Ivanka Trump, self-proclaimed champion of working women, recently followed in the footsteps of so many other privileged professional women and opted out of work. She’s left her business to move to Washington, D.C., with her husband and their three young children.
“She married very well,” he said of Ivanka on Thursday night at a campaign donors’ dinner in Washington. Her husband, Jared Kushner, who is taking on an official role in the administration, will work on bringing peace to the Middle East, Trump said.
We shouldn’t be surprised that Ivanka doesn’t have an outside job at the moment.
The brand of feminism she’s hawked for the past few years sets up women to leave their professional jobs. Her sanitized, individualistic version of women’s empowerment ― marketed on her website as #WomenWhoWork ― is locked in a decades-old conception of how women can “have it all” just by the force of sheer will.
In Ivanka’s world, and, by extension, her father’s, professional women don’t need, or ask for, support from partners or policies, they need only work extra-hard to succeed. (They do get help from nannies and other low-paid working women, but that’s not discussed.)
A section of Ivanka’s website ― “the ultimate destination for women who work” ― called “Wise Words” is devoted to the idea that hard work is all it takes. “Give it 110 percent,” reads one Instagram-ready slogan. Another reads: “Don’t watch the clock, do what it does. Keep going.”
But right now, especially now, women need more than platitudes. As busloads of protesters arrive in Washington this weekend to register the beginning of their fight against the newly elected president, that’s never been more clear.
If ever anyone declared a war on women, it’s Trump, who’s belittled and demeaned women throughout his career. He has boasted of sexual assault and been accused by more than a dozen women of it. He’s prepared to nominate a Supreme Court judge specifically with the intent of rolling back Roe v. Wade. He’s pushing to repeal the Affordable Care Act, which has given women better access to birth control and preventive care.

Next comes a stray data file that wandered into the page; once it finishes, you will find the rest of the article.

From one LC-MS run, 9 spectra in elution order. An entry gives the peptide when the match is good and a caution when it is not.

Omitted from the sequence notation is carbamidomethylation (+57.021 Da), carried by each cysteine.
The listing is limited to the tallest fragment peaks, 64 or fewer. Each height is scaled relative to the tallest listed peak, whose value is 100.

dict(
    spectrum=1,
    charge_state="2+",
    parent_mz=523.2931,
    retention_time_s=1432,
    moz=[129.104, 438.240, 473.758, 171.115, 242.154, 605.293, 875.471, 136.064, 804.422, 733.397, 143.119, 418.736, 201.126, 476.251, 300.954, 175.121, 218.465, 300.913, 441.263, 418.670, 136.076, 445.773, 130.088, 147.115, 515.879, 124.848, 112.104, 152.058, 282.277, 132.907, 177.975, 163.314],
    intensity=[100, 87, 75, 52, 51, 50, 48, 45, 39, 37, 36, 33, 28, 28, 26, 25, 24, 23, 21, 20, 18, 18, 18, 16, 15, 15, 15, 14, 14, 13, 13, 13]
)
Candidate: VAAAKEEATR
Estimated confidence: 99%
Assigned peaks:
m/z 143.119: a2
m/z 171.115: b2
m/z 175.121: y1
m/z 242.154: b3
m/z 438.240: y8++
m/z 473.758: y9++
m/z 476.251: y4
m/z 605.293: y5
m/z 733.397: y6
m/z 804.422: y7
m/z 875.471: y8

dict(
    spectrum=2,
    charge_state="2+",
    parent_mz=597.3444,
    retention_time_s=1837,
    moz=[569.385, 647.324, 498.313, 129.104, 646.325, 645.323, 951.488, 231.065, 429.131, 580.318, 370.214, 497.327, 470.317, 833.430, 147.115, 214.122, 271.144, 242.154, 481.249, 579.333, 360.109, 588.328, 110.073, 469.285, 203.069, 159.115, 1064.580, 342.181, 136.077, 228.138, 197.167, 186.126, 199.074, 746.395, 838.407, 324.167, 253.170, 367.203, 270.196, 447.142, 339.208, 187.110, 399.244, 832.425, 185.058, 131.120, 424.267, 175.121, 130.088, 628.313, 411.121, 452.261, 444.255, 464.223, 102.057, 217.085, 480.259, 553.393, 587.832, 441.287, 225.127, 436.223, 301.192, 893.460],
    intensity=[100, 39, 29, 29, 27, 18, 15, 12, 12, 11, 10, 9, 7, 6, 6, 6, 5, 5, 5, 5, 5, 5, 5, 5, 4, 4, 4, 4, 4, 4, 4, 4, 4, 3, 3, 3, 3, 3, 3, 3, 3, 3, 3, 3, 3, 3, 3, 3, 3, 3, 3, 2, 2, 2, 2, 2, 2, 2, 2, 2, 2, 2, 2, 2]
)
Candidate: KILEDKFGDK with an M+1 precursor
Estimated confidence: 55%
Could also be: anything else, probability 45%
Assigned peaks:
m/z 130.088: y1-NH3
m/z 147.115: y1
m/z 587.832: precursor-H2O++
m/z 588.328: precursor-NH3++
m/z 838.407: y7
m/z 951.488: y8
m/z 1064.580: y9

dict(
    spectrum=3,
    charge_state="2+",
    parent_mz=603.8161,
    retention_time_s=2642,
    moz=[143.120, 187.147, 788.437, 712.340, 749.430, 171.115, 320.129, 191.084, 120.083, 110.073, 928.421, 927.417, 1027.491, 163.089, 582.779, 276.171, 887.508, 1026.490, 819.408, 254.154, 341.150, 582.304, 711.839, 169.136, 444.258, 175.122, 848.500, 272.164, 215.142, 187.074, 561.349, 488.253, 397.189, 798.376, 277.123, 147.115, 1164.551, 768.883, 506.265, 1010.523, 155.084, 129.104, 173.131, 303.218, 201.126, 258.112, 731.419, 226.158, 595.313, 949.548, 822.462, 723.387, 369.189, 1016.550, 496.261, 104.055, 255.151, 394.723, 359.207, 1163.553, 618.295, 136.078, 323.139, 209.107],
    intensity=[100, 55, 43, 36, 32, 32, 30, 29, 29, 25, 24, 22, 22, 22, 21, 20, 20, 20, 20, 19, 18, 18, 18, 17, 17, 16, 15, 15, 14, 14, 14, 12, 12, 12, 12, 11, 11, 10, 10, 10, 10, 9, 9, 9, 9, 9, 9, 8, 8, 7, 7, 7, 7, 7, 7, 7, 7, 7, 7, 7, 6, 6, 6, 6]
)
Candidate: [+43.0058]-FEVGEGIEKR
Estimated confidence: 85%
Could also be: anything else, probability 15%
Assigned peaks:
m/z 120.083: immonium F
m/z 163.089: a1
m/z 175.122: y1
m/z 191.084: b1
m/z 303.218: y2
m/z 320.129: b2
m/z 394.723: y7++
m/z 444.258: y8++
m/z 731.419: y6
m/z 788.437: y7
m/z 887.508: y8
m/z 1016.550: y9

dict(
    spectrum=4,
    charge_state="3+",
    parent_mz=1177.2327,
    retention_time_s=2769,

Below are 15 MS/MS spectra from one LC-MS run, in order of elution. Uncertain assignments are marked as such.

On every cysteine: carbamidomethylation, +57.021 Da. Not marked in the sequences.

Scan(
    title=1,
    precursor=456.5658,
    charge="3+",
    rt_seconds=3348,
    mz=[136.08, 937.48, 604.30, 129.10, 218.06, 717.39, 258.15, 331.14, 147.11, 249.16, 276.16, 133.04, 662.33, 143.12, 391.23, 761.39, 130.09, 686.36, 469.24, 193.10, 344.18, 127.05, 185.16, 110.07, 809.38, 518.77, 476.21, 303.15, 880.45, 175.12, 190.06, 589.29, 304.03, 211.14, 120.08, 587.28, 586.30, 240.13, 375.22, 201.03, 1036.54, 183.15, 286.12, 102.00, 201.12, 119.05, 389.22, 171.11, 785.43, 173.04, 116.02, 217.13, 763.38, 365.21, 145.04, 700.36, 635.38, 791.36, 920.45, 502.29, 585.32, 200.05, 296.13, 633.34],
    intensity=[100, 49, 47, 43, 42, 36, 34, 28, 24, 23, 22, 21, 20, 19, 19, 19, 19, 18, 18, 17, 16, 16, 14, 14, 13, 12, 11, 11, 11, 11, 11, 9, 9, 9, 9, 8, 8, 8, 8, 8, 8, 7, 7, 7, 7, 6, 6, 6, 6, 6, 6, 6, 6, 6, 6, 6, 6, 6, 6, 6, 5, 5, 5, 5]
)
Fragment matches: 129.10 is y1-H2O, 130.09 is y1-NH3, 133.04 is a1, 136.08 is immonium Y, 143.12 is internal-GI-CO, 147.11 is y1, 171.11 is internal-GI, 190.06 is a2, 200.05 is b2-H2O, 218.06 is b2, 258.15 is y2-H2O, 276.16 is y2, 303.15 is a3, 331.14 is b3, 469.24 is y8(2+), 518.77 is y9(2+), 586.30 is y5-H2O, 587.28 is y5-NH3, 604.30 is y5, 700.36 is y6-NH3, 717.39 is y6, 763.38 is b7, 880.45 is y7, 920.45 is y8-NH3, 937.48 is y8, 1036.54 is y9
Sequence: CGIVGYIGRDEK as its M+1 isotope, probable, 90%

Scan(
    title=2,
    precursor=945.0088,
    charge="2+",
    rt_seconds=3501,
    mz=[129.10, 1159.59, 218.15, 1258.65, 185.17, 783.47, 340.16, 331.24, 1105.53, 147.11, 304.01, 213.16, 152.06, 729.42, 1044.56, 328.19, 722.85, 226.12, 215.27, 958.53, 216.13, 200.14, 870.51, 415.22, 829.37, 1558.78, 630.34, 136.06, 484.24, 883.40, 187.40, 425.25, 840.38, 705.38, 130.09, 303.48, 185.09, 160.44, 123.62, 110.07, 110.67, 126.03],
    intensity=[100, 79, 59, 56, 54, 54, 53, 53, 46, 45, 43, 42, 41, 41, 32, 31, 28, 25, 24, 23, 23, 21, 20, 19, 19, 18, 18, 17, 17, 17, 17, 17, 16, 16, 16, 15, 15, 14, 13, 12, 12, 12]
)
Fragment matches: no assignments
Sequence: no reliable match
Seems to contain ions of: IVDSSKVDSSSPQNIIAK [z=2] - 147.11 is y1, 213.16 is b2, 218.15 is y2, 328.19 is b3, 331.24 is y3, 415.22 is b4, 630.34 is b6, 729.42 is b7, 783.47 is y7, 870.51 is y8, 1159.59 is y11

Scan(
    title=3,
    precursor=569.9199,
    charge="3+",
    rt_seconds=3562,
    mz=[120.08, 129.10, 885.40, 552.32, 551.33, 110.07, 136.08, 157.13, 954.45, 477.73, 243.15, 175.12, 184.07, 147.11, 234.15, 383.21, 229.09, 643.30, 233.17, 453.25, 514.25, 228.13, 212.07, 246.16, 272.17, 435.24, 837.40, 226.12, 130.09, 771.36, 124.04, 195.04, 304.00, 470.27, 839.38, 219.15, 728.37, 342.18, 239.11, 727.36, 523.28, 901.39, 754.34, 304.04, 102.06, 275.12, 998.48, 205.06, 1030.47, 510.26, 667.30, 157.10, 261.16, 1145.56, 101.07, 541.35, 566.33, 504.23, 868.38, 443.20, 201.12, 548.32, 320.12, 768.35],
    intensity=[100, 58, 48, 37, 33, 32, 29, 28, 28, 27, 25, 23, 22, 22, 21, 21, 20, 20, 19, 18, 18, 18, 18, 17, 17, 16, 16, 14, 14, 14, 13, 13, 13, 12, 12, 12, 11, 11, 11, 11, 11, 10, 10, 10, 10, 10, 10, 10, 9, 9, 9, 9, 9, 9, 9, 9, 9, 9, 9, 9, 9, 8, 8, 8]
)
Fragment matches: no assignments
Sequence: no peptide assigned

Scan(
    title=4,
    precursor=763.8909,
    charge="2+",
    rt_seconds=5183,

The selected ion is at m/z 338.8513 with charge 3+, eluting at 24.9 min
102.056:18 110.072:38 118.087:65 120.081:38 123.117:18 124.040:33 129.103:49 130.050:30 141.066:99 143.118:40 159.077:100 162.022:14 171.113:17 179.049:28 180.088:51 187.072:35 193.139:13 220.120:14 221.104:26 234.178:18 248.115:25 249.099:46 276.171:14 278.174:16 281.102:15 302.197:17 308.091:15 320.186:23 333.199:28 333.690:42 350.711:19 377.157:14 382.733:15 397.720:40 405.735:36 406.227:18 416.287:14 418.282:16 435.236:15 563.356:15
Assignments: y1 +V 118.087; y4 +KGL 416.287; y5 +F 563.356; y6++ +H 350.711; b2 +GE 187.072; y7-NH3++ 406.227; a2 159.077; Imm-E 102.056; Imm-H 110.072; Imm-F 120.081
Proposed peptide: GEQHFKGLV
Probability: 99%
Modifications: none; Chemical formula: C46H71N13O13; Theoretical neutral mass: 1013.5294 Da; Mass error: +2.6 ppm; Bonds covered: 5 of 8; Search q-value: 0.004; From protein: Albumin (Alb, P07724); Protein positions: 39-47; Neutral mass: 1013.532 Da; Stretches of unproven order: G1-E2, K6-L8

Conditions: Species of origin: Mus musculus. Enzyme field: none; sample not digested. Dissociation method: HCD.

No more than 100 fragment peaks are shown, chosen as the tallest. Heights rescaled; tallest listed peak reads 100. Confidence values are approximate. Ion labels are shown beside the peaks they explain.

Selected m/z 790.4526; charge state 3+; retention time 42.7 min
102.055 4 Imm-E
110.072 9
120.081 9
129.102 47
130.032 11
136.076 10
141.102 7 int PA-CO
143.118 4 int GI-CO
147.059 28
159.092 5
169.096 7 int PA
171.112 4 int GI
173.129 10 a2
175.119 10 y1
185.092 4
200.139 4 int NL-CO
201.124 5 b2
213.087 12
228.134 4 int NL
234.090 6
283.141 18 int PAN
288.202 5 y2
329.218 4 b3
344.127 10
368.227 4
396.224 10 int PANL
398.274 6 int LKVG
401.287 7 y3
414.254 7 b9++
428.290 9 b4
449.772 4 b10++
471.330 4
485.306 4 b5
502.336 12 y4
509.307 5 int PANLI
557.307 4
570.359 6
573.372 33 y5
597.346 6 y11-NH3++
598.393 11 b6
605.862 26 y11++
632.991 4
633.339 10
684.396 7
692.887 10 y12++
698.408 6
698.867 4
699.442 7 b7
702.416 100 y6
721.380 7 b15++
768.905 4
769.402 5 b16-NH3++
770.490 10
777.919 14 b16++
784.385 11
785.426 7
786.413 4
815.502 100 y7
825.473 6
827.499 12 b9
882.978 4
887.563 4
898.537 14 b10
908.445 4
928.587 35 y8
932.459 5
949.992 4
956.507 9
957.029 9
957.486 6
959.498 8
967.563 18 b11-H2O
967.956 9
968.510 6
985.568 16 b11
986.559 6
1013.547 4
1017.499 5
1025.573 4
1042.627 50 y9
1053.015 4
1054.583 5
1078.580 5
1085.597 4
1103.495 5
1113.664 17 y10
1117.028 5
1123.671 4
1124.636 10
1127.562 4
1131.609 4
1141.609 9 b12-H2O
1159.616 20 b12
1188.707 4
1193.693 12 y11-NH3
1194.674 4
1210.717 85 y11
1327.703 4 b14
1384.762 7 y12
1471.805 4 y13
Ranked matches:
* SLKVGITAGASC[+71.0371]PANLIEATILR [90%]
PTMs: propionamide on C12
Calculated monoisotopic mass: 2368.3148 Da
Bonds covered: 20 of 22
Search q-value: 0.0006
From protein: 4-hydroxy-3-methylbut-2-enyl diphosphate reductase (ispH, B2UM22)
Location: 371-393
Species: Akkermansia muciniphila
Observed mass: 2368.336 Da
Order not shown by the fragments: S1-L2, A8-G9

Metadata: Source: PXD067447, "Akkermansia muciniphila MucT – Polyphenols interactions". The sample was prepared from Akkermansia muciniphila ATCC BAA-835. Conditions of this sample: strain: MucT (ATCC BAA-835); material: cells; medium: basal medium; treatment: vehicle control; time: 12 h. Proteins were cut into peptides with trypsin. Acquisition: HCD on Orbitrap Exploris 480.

Ivanka Trump’s feminism doesn’t soften those hits. It accommodates them. Many see through it as a flimsy cover for her father’s repellent behavior.
But even taken at face value, Ivanka’s vision for working women doesn’t get you very far. She herself is evidence of this.
The idea that women can will themselves to the top ignores the social and cultural realities women face at work, said Colleen Ammerman, assistant director of the Gender Initiative at Harvard Business School. We don’t yet operate on an even playing field. More is expected of women at home, and at work mothers still face discrimination, as well. There’s little public policy that supports parents who need to work.
Yet Ivanka-ism asks nothing of men or of employers or of policymakers.
And as so many elite professional women before her learned the hard way, women can’t do it all alone. Without support from outside themselves ― from their partners, their government and their workplace ― women hit a wall.